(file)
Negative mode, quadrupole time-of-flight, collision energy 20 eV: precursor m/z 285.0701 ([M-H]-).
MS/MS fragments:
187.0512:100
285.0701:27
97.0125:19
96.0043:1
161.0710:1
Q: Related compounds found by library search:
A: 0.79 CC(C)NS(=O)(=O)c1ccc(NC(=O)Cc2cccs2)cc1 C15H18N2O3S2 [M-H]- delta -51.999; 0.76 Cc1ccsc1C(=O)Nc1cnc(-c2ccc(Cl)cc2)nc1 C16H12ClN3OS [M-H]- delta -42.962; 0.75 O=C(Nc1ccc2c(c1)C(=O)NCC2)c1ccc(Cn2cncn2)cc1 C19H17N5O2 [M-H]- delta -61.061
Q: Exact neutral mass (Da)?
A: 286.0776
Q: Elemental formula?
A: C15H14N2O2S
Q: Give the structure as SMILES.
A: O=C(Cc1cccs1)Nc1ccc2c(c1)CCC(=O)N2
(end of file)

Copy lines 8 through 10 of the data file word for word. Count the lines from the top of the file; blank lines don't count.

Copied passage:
Q: Related compounds found by library search:
A: 0.79 CC(C)NS(=O)(=O)c1ccc(NC(=O)Cc2cccs2)cc1 C15H18N2O3S2 [M-H]- delta -51.999; 0.76 Cc1ccsc1C(=O)Nc1cnc(-c2ccc(Cl)cc2)nc1 C16H12ClN3OS [M-H]- delta -42.962; 0.75 O=C(Nc1ccc2c(c1)C(=O)NCC2)c1ccc(Cn2cncn2)cc1 C19H17N5O2 [M-H]- delta -61.061
Q: Exact neutral mass (Da)?